Can colorful elastic tape applied to your face by certified practitioners reduce your risk of catching the novel coronavirus? No. And that's a hard no. This is satire.
Chiropractors are falsely claiming that their spinal "adjustments" can protect people from coronavirus infection, as well as giving other dubious health advice on COVID-19. As they have with other bogus remedies, the media and government authorities should take action.
Over the weekend, The Atlantic published an article by Jordan Kisner touting the benefits of reiki and arguing that you shouldn't listen to all those nasty skeptics calling it woo-woo. Unsurprisingly, the article is a credulous mess citing only token skepticism and relying on weak evidence. The Atlantic's embrace of quackery continues.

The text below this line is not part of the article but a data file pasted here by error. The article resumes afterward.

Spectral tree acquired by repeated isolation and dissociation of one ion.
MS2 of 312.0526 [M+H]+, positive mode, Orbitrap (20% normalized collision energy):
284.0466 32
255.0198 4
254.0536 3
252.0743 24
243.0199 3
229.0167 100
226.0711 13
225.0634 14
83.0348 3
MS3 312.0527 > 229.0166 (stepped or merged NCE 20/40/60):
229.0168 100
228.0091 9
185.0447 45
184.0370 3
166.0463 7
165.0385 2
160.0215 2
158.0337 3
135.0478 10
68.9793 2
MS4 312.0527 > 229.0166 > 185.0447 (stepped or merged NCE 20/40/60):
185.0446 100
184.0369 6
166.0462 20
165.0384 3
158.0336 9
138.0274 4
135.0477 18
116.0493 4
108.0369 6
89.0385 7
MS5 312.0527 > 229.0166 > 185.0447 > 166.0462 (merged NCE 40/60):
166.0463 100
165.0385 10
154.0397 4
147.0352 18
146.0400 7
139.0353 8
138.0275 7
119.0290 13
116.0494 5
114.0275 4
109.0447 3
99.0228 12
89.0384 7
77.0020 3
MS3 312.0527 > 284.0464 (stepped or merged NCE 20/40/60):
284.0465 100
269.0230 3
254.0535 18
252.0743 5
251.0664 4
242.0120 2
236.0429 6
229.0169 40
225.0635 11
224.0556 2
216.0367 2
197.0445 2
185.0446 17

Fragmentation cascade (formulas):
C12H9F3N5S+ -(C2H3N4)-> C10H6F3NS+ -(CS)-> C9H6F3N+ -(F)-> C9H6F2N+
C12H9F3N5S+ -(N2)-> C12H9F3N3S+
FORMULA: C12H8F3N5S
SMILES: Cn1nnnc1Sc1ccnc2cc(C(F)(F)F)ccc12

A new analysis shows widespread marketing of natural health products for the prevention or treatment of cancer.
Here is a course guide to episode 9, "Pitfalls of Research", of my YouTube lecture series on science-based medicine.
GenoPalate is a company that claims to give "personalized" dietary recommendations based on DNA testing. Unfortunately, what is provided by such companies is more akin to astrology than science.
A new study in the British Medical Journal has revealed a possible association between taking a popular antibiotic during early pregnancy and major congenital malformations.